Members of the entertainment industry came together to celebrate 50 years of City of Hope, 50 years of hip-hop and the 40-year career of music executive Lyor Cohen at the annual Spirit of Life Gala at the Pacific Design Center in Los Angeles Wednesday night. Sixteen artists took to the stage during a special DJ Cassidy Pass the Mic Live! segment at the sold-out event, which counted Jay Z, Diddy, Jermaine Dupri and other A-listers among its 900 guests.
City of Hope’s Music, Film and Entertainment Industry (MFEI) fundraising group raised more than $4.3 million to address racial and socioeconomic inequities in cancer treatment and prevention at the event, adding to the more than $150 million MFEI has raised over City of Hope’s 50-year history. The focus on improving cancer outcomes for communities of color is what moved Cohen, who started out managing artists at Def Jam Records before co-founding his own independent label, 300 Entertainment, and now serving as Global Head of Music at YouTube and Google, to accept the invitation to be honored.
“A few of my artists and colleagues started getting sick, so I felt maybe it’s now time for me to get out of my own way and not look at this as being about me, but using my name and the opportunity to raise money and awareness for all the great work that the hospital is doing,” Cohen tells The Music news. “I made my career in Black music so when they told me that they would and are spending enormous amounts of money and resources to close the equity gap between people of color and white people — the numbers are staggering, and they don’t have to be that way.”
Auctioneer Letitia Frye served as the MC for the evening which opened with remarks from MFEI Board President and President of Universal Music Publishing Group Evan Lamberg. The gala set out to raise $700,000 towards City of Hope’s initiative to launch mobile units in healthcare deserts in Los Angeles that would allow up to 4,000 people to receive cancer screenings. A $100,000 pledge from Coachella was matched by Diddy who started off the bidding in the room. Rapper and actor Ludacris later pledged an additional $100,000.
At 9 p.m. DJ Cassidy took over the evening for Pass the Mic Live!, declaring, “Tonight is a celebration of hip-hop, a celebration of life, a celebration of hope, and a celebration of love.” The performance began at the origin of hip-hop with Slick Rick, Kurtis Blow, Big Daddy Kane, and MC Serch, followed by a journey through decades of hip-hop and R&B with Nice & Smooth, EPMD, Redman, Onyx, Warren G, Domino, Musiq Soulchild, Dru Hill, Ja Rule, T.I. and Swizz Beatz taking to the stage.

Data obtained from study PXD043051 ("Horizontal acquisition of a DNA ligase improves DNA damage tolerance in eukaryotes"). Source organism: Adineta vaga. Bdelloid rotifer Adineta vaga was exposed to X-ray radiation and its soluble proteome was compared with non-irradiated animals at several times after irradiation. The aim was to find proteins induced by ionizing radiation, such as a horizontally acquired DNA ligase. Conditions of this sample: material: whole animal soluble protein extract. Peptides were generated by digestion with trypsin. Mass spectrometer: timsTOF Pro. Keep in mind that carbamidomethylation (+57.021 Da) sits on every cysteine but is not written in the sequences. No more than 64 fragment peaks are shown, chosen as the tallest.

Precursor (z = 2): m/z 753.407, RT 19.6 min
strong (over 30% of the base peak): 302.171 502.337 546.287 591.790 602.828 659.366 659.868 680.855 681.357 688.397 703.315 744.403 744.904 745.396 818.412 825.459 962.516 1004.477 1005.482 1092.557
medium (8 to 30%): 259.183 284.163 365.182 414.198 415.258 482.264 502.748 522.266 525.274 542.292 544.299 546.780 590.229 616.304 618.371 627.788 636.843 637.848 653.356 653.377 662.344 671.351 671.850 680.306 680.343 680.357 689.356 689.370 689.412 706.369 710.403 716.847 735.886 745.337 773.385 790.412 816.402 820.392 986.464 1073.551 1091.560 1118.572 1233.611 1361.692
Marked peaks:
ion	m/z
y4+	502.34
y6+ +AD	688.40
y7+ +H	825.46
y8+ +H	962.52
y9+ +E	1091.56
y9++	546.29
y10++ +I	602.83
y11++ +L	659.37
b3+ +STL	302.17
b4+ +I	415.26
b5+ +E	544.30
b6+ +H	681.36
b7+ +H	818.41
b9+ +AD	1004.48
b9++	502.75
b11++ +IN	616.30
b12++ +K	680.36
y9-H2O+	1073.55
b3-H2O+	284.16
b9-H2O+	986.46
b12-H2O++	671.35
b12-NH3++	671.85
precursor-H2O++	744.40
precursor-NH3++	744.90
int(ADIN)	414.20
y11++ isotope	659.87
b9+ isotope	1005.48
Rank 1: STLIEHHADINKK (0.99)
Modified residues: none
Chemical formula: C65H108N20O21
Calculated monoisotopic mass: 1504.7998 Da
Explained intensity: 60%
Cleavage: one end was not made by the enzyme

Public Enemy closed out the segment with a verse of “Fight the Power” and were joined by the other performers. “A lot of us on this stage were grateful to you at some point in our careers,” Public Enemy’s Flavor Flav of Cohen.
Chuck D presented Cohen with the night’s honor, saying, “City of Hope and what they are talking about is something that changes the world. The fact that Lyor is associated with something that will change the world for the better — to be able to cure and kick cancer in the fucking ass — makes it even more important that this City of Hope award goes to Lyor Cohen who knows his accountability and responsibility. Lyor, this award is for you but you’re bigger than this.”
Cohen — who has born in New York to Israeli immigrants — took a moment to acknowledge the current war in Israel while accepting the award. “We came here to help eradicate cancer, but wouldn’t it be great if we could also eradicate hate?” he said. “What happened on Oct. 7 will never be forgotten. The brutality, the slaughtering of innocent children, women and men, just because they were Jewish. It’s an act of terrorism and barbarianism. That’s not open for debate. Many are still being held captive as we speak. I want them returned to their families.
“I’m so sorry to hijack this special event to express my feelings as a human just as I expressed them when injustices happen to anyone targeted because of their race or religion or sexual identity. We don’t have time for what about-ism. My heart goes out to all the Palestinian people in the region that has had to endure unnecessary loss of life. I pray for peace.”
After acknowledging his family who joined him at the gala, including his wife, children, and 93-year-old mother, Cohen expressed his appreciation for what he considers a “lucky life” and thanked the industry who has supported him through it.
“I was going to speak of gratitude for the lifetime of colleagues that came to work and endured through a driven and committed person. OK, most would say I’m completely crazy, irrational, and never give up,” he said. “Thank you. Thank you all for a lifetime of tolerance and kindness and unwavering belief in the mission. I sit on the shoulders of giants.”
Following the award presentation, LL Cool J and DJ Jazzy Jeff closed the night with a surprise performance as executives at City of Hope turned their attention back to the cause at hand.
“Cancer doesn’t stop, philanthropy doesn’t stop,” Kristin Bertell, Chief Philanthropy Officer at City of Hope,” tells THR. “After tonight, tomorrow we start all over again.”